Runner Up: London, England, August – October 1966 This is a powerhouse lineup of pop culture, guitar gods, and completely ridiculous historical icons! Starting with the Muhammad Ali vs. Brian London fight on August 6th and ending with an unknown Jimi Hendrix playing on stage with Eric Clapton, this spot is very, very hard to beat. Think about everything that came out of London during this time. The Animals, The Beatles, Cream, Jimi Hendrix (by way of the US of A), Eric Clapton, getting punched in the face by Ginger Baker, and the list goes on and on.
The city itself would have been ecstatic that August coming off of beating Germany 4-2 in the World Cup final the month before, and it was the heart of everything cool in the world at the moment. I’m a huge Elvis fan myself, but even he couldn’t keep me away from this kind of lineup. As an added bonus, you would get to see The Good, The Bad, and The Ugly, Batman: The Movie, El Dorado, and The Ghost and Mr. Chicken in the actual theaters. When you add it all up, it’s impossible to beat this list……or is it…..SUSPENSE!
The choice for my top spot in history is obviously subjective and it’s what speaks to you as an individual. For instance, my friend Chris picked San Francisco in 1965, which had The Doors’ origin story, a terrific environment with the hippie/make love not war movement, and the most important music of that era came through there. To him, that is tops on the list, and for me it is definitely a very strong case, but it isn’t something I connect with as strongly. Does that make him wrong and me right? It most certainly does not; it’s simply a matter of taste. So without further ado….the top spot goes to…
United States of America; May 20, 1977 – August 20, 1977: This is right in my sweet spot of nostalgia and curiosity. The point of taking the DeLorean for a spin back in time is to experience new things, and this accomplishes that more than anything else for me. If you notice, I picked exact dates, and that is strictly to hit two specific things. May 25, 1977 is the day that OG Star Wars hit theaters in the U.S. I like Star Wars, but don’t have the affinity to it that so many others do because it wasn’t a huge part of my childhood.
I was born in 1979, and by the time I was old enough to care about it, Star Wars wasn’t as popular. My parents weren’t big science fiction fans (even though my mom loved some Star Trek: TNG in a big way) and as non-fans it wasn’t in our house much. I actually didn’t see Star Wars for the first time until I was out of high school and living on my own. I was aware of it through a couple of books and toys that I had, but never sat down to watch the entire movie. It has grown on me over the years, but I still wish I had the same affection for it as those who grew up with it. Seeing it on its release date in a theater would be something I would have to do.
The second part of this adventure would entail following Led Zeppelin on their 1977 North American tour. When I think about pop culture from this era, I romanticize the way that people followed the things they loved. It’s something that is never going to be the same, and there is no way to get it back. If a kid reading this today wanted to know something about a band they just heard, she could look them up on the Internet and find out every last thing about them. Where they are from, what music influenced them, what are they like on stage, or who they are dating? Anything they want at all at the tip of their fingers.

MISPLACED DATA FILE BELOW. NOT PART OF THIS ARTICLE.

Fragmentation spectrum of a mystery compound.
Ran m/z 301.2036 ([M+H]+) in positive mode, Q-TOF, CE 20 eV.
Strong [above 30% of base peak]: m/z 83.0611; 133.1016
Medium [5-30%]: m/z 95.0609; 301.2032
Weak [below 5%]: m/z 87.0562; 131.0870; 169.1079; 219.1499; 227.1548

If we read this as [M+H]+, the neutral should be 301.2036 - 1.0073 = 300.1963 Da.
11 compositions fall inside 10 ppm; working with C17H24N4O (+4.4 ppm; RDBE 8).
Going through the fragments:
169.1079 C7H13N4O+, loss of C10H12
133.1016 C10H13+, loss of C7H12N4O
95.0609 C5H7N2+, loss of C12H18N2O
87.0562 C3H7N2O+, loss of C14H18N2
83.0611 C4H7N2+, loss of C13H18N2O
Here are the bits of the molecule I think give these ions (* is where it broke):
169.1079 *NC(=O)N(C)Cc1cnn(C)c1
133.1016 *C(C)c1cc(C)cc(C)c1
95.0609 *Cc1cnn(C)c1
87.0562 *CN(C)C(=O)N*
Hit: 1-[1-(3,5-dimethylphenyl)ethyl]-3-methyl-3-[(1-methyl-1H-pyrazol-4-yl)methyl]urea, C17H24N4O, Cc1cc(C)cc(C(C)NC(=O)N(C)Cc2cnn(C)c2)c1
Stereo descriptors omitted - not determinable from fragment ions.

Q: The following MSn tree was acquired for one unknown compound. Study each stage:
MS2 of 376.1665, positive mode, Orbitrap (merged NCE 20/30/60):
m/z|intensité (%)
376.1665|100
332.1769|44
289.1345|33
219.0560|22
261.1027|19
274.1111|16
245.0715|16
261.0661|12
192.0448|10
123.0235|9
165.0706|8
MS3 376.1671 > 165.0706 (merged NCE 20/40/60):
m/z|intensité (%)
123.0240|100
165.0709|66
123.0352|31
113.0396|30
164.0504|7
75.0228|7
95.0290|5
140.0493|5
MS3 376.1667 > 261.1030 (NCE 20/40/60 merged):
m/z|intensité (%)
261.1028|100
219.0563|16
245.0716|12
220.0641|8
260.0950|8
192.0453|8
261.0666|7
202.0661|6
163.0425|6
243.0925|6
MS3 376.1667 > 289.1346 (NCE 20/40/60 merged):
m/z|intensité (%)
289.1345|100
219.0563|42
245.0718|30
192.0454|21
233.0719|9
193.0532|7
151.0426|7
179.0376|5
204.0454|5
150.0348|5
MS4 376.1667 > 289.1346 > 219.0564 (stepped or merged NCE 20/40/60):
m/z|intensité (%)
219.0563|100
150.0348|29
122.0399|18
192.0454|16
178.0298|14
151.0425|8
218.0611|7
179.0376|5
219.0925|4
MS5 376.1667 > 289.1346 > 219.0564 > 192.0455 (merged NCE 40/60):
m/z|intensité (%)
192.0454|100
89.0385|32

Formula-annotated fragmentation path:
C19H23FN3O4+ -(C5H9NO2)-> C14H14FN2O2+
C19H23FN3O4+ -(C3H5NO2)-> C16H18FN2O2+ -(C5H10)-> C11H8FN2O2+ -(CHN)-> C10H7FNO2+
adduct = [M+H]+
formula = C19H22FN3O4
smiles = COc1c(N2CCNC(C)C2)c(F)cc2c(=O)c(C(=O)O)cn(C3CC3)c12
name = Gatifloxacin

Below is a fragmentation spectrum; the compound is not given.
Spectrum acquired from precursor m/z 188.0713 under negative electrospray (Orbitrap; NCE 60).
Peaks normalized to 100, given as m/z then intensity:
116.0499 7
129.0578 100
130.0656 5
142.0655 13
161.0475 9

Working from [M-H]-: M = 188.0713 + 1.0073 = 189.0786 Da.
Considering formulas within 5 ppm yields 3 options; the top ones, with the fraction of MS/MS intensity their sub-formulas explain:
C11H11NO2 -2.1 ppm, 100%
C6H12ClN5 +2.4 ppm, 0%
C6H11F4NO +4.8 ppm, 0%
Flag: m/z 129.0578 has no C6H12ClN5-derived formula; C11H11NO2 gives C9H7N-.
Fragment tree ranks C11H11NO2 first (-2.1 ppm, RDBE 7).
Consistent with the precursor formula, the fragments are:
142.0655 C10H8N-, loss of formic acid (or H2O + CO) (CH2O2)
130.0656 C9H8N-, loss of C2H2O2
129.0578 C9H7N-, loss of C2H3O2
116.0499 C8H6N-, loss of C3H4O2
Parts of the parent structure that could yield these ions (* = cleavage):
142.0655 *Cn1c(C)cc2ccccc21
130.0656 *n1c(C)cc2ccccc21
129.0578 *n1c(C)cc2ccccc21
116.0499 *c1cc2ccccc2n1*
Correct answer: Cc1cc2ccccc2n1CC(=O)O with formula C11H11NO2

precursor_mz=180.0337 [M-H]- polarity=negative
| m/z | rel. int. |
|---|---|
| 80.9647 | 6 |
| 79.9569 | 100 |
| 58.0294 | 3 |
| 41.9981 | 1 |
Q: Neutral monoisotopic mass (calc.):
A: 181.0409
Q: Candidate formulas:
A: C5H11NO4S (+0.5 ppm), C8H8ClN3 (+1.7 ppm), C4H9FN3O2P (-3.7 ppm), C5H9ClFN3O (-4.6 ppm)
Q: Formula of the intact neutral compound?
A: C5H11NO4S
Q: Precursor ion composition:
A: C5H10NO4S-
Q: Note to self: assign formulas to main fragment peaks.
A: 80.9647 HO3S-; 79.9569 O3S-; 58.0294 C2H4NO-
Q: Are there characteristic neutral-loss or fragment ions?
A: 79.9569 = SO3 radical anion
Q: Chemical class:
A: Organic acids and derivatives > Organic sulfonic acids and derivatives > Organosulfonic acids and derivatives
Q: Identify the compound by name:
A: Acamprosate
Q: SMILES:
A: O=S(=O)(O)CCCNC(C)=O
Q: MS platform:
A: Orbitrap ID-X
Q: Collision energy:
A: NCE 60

It was dramatically different in 1977 when following a band meant driving 4 hours to a concert or hanging on every word of a Rolling Stone interview or reading every last word of liner notes in the new record. To love something in a way that involved effort and time just feels different to me. When you speak with someone who lived through that, there is a way they speak about these bands that is different. You can feel their attachment to Aerosmith because they built an emotional connection to them in a way that doesn’t turn off when your computer does. As quickly as you may find out about a new band you like, is as quickly as that interest fades when you have seen a years’ worth of information about them instantly.
I had that to an extent growing up, but not in this way, not like the generation ahead of me did. I’m not even a huge Led Zeppelin fan, but following this tour Almost Famous-style for 3 months would give me a glimpse into a world that I can only imagine or hear secondhand now. You hear stories about Jimmy Page playing guitar, but unless you drove to see it, you would never fully understand. I would like to experience that for myself. The outlets that people used to obtain this information even made celebrities out of the people providing it. Can you imagine a scenario today where a writer became as popular and relevant as the content the way that Hunter S. Thompson was?
The final leg of my 1977 DeLorean tour would include August 16, 1977 in Memphis, Tennessee, the day that Elvis Presley died in his Graceland home. That night, thousands of people lined the streets in candlelight to pay tribute to the King of Rock and Roll. I’ve been to Graceland 7 times in my life, and as a fan this seems like something that I would have to do. Even to a non-fan, this is something that would be culturally relevant for anyone. There wasn’t a bigger star in the world in the 60's and most of the 70's, and his death deeply affected people. I would like to see first-hand the emotion that it caused. I feel like it would be something that I would never forget.
Those three things can’t be topped by any other point in pop culture history for me.
Right or wrong, it’s what I connect to the most and what I spend the most time thinking about. What is on your list? If you don’t have a list, attempt to make one for yourself and you might be surprised with where your interests lie. You’ll find yourself changing your mind several times and researching more about it. Let me know what you come up with.
Stephen Balding is the founder of Cinema Soapbox. You can contact him at firstname.lastname@example.org